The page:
India has begun maneuvering to fill the potential power vacuum in Afghanistan.
As an earlier post argued, the quickening U.S. disengagement from the Afghan conflict that President Obama signaled four months ago will inevitably spark an intense regional scrimmage for influence as that country’s neighbors scramble to fill the resulting vacuum. The last few weeks have witnessed India making its opening moves in this jockeying by signing a strategic partnership agreement with Afghanistan and by repairing strained relations with Iran.
The strategic partnership that India and Afghanistan sealed last week – the first of its kind that Kabul has entered into – will significantly enhance New Delhi’s profile in Afghanistan. The arrangement provides for increased cooperation in counter-terrorism operations, as well as for expanded Indian training and equipping of Afghan security forces. It opens the development of Afghanistan’s mineral wealth (which may be worth nearly $1 trillion) and newly-discovered hydrocarbon resources to Indian companies. New Delhi also pledged to work with Iran to develop trade routes to Afghanistan that bypass Pakistan. Afghan President Hamid Karzai, who signed the agreement during a two-day trip to New Delhi – his second visit this year – praised India as a “steadfast friend and supporter” of his country, while Indian Prime Minister Manmohan Singh promised that India would “stand by the people of Afghanistan” even after the 2014 pull-out of U.S. and NATO forces.
Although Karzai insists that the partnership is not directed against Pakistani interests, it coincides with a serious deterioration of relations between Kabul and Islamabad. In the past week, the Afghan government has accused Pakistan of being behind the September 20th assassination of Burhanuddin Rabbani, Karzai’s chief envoy to the fledgling peace negotiations with the Taliban, as well as a foiled plot to kill Karzai himself. Standing in New Delhi, Karzai termed Pakistan a “twin brother” to his own country, but that was hardly enough to disguise the fact that his government was openly spurning Pakistan’s professions of friendship in favor of a wide-ranging covenant with its arch-nemesis.
The partnership underscores that New Delhi, unlike Washington, has no exit strategy in Afghanistan. Since the start of the Afghan conflict ten years ago this month, India has emerged as the country’s largest regional donor. It has invested more than $1 billion in assistance, mainly in infrastructure and development projects, including constructing the new parliament building in Kabul. It has also undertaken small-scale training of the country’s police, army leadership and bureaucrats. Prime Minister Singh traveled to Kabul this past May seeking to broaden India’s engagement. There he unveiled a significant expansion of Indian aid, committing an additional $500 million over the next few years.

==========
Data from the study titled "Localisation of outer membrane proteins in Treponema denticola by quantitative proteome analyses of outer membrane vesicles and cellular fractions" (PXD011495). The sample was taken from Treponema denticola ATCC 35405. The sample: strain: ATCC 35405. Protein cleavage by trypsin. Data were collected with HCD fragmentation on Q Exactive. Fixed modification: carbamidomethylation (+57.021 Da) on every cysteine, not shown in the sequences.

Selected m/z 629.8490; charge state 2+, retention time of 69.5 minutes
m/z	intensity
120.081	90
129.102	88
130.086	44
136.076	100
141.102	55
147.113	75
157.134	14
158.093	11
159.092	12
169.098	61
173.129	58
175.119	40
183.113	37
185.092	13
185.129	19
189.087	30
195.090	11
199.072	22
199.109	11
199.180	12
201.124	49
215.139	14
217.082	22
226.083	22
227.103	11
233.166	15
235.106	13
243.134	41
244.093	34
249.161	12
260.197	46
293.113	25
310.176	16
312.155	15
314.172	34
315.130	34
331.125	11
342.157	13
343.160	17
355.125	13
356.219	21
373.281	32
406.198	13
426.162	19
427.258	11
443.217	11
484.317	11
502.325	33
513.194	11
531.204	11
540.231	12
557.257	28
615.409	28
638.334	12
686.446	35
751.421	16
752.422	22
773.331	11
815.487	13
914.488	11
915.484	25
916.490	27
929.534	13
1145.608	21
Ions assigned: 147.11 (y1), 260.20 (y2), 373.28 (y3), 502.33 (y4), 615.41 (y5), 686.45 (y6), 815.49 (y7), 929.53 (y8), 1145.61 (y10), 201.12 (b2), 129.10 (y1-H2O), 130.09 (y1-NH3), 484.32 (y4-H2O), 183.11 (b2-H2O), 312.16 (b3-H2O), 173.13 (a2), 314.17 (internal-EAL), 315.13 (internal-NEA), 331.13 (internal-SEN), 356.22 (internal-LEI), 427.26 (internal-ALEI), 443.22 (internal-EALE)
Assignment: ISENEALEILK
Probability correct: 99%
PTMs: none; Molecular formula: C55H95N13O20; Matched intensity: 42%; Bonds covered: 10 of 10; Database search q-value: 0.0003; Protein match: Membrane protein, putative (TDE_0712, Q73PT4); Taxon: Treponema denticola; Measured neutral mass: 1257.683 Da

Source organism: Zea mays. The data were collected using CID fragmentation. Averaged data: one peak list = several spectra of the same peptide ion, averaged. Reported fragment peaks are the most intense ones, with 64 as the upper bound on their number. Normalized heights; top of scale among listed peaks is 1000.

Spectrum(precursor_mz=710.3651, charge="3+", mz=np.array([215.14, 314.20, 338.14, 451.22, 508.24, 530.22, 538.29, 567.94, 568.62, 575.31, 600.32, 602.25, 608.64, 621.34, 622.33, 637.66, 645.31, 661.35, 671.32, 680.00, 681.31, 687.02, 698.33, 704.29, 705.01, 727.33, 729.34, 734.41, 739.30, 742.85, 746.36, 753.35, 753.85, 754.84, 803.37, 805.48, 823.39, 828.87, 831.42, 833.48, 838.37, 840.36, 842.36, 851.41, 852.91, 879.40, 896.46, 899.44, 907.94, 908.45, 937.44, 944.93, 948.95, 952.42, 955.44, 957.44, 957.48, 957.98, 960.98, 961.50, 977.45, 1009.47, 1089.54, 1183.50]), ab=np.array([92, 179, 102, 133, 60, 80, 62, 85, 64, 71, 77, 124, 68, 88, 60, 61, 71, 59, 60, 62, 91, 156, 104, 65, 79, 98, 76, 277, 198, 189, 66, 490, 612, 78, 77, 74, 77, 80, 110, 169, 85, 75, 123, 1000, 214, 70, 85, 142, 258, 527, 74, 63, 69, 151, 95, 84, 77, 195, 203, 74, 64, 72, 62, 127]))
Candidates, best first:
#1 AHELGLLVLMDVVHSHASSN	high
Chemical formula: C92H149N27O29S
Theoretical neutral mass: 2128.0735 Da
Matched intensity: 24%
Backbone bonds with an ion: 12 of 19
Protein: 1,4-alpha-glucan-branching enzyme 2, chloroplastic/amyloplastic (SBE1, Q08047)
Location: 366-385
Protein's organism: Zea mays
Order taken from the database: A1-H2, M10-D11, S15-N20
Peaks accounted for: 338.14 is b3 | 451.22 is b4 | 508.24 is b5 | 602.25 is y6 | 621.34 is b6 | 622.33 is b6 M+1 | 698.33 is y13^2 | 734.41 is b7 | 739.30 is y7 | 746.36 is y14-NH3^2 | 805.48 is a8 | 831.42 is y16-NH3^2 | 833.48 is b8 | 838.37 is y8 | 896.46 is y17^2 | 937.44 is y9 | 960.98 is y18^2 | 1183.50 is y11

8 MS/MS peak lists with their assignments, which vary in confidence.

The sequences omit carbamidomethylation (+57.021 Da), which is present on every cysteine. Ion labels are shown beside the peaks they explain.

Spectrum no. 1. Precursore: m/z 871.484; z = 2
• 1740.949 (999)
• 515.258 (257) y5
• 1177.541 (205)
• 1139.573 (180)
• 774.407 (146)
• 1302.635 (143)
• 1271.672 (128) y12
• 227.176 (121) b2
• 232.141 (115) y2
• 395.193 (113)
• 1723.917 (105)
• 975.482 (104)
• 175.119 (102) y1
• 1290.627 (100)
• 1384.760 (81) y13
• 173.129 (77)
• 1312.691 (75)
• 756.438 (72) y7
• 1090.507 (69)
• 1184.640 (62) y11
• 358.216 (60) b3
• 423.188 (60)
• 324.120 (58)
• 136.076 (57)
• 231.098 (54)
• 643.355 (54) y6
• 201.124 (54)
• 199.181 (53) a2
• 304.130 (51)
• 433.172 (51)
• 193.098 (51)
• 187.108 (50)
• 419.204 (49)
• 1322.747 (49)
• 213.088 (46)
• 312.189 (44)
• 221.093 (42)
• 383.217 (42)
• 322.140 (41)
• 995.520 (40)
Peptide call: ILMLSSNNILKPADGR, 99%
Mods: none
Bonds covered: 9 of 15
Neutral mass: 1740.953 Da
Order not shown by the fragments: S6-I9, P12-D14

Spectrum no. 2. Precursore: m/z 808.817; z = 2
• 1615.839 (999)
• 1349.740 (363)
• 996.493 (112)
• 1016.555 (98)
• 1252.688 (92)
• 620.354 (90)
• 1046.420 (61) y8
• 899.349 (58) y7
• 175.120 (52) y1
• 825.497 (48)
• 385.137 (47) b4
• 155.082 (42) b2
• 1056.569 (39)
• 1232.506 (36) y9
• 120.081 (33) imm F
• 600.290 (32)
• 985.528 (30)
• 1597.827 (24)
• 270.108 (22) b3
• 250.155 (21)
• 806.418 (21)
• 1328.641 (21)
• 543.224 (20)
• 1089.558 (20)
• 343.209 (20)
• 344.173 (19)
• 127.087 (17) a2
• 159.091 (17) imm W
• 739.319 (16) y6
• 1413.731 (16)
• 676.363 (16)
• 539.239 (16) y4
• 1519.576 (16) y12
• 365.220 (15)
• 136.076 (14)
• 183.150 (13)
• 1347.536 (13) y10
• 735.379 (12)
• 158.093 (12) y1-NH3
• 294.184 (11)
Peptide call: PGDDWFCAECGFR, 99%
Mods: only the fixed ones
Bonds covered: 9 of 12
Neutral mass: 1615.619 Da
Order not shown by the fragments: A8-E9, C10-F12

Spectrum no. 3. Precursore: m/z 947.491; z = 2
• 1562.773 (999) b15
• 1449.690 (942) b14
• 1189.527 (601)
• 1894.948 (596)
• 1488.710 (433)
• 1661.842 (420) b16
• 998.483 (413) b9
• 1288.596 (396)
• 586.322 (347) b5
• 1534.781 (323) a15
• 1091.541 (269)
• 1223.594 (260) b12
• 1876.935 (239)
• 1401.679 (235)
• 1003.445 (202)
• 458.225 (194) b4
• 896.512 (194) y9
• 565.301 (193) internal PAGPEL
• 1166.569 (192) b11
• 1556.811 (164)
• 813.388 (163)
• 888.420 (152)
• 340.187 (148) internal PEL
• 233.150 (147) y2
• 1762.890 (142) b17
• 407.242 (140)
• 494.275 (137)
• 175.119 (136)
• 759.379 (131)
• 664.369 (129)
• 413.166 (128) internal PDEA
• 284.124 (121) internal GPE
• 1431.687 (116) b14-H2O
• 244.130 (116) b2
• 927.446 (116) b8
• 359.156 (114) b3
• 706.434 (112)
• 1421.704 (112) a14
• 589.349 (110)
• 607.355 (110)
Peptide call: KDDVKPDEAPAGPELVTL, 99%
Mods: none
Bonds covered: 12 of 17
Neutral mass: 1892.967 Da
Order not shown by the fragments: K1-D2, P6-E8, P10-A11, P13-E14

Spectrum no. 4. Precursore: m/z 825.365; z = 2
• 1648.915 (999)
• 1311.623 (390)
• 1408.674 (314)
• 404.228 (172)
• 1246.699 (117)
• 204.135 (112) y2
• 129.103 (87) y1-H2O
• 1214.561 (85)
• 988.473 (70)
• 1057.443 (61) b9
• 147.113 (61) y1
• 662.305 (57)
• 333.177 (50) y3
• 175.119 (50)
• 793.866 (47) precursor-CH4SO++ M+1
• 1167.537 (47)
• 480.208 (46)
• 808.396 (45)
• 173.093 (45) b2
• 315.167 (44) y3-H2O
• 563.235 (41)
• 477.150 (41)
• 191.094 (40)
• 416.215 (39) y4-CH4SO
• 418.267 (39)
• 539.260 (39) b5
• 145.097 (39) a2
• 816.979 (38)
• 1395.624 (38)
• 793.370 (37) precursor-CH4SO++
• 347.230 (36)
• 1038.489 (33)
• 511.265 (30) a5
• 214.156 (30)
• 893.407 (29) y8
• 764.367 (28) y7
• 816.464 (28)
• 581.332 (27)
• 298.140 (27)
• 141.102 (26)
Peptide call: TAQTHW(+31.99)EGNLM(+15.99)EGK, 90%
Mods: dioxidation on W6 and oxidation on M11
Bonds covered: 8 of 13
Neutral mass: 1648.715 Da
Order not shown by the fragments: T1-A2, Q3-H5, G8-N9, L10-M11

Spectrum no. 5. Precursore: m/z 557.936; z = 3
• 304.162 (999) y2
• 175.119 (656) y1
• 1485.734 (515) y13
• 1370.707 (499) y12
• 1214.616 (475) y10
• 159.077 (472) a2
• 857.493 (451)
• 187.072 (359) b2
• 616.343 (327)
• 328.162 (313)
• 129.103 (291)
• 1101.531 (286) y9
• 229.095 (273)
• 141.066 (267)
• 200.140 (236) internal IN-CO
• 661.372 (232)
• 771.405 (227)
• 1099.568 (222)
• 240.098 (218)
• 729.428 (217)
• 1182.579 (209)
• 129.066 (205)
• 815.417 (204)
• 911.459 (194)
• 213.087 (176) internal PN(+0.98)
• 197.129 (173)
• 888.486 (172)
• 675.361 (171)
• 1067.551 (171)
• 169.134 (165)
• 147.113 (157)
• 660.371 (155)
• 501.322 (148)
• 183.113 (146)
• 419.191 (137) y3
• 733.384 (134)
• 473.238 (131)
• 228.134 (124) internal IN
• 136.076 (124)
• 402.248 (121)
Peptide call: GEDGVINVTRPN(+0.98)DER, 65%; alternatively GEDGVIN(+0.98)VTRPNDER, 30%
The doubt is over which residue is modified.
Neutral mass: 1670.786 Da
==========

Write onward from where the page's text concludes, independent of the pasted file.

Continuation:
Besides shoring up the precarious Karzai government, New Delhi is also moving to patch up strategic ties with Tehran, whose interests in Afghanistan are roughly congruent. India has traditionally relied upon Iran to help blunt Pakistan’s influence in Central Asia and to serve as a bridge to trade and energy opportunities there. Relations between New Delhi and Tehran have been strained for the past few years as India, at America’s behest, supported several international censures of the Iranian nuclear weapons program. Prime Minister Singh turned down a number of invitations for a state visit to Tehran, and his government engaged in a convoluted exercise to avoid having Indian payments for crucial energy imports from Iran run afoul of U.S. sanctions against Tehran.
Yet the prospect of a geopolitical vacuum in Afghanistan is driving the two countries closer again. Singh met with Iranian President Mahmoud Ahmadinejad on the sidelines of the United Nations General Assembly annual conclave in New York last month and pointedly accepted a renewed invitation to visit Tehran in the near future. The two countries have also established a new payments mechanism for Iranian oil exports and are setting up a joint commission to explore even closer economic and security links.
Pakistan has long considered Afghanistan to be its strategic backyard. With so much of its national security posture driven by an obsessive focus on India, Islamabad is bound to regard New Delhi’s growing involvement there as a grave provocation. Pakistan regularly charges (see here and here) that India is using its large diplomatic presence in Afghanistan to funnel covert support to separatists in the restive province of Baluchistan, and the new India-Afghanistan partnership will be taken as further confirmation that New Delhi is intent on encircling and dissecting the country. Likewise, the renewed coordination between New Delhi and Tehran will be interpreted as a return to the role they played a decade, when their support for the Northern Alliance helped frustrate the Taliban regime. (Indeed, there are increasing signs that the remnants of the old anti-Taliban movement are being reconstituted.)
Given the region’s geopolitical dynamics, India has strong strategic interests in ensuring that any government in Kabul is capable enough to be a bulwark against Pakistan. And so India’s maneuvers are predictable enough. Inevitable, too, is the blowback from Islamabad. The nascent thaw in bilateral relations that has developed in the wake of the mid-July visit to New Delhi by Pakistani Foreign Minister Hina Rabbani Khar is now in jeopardy. Also expect increased attacks by Pakistan-based jihadis targeting Indian interests in Afghanistan, like the bombings of the Indian embassy in Kabul in July 2008 that killed 58 people, including the Indian defense attaché, and in October 2009 that left 17 Afghans dead.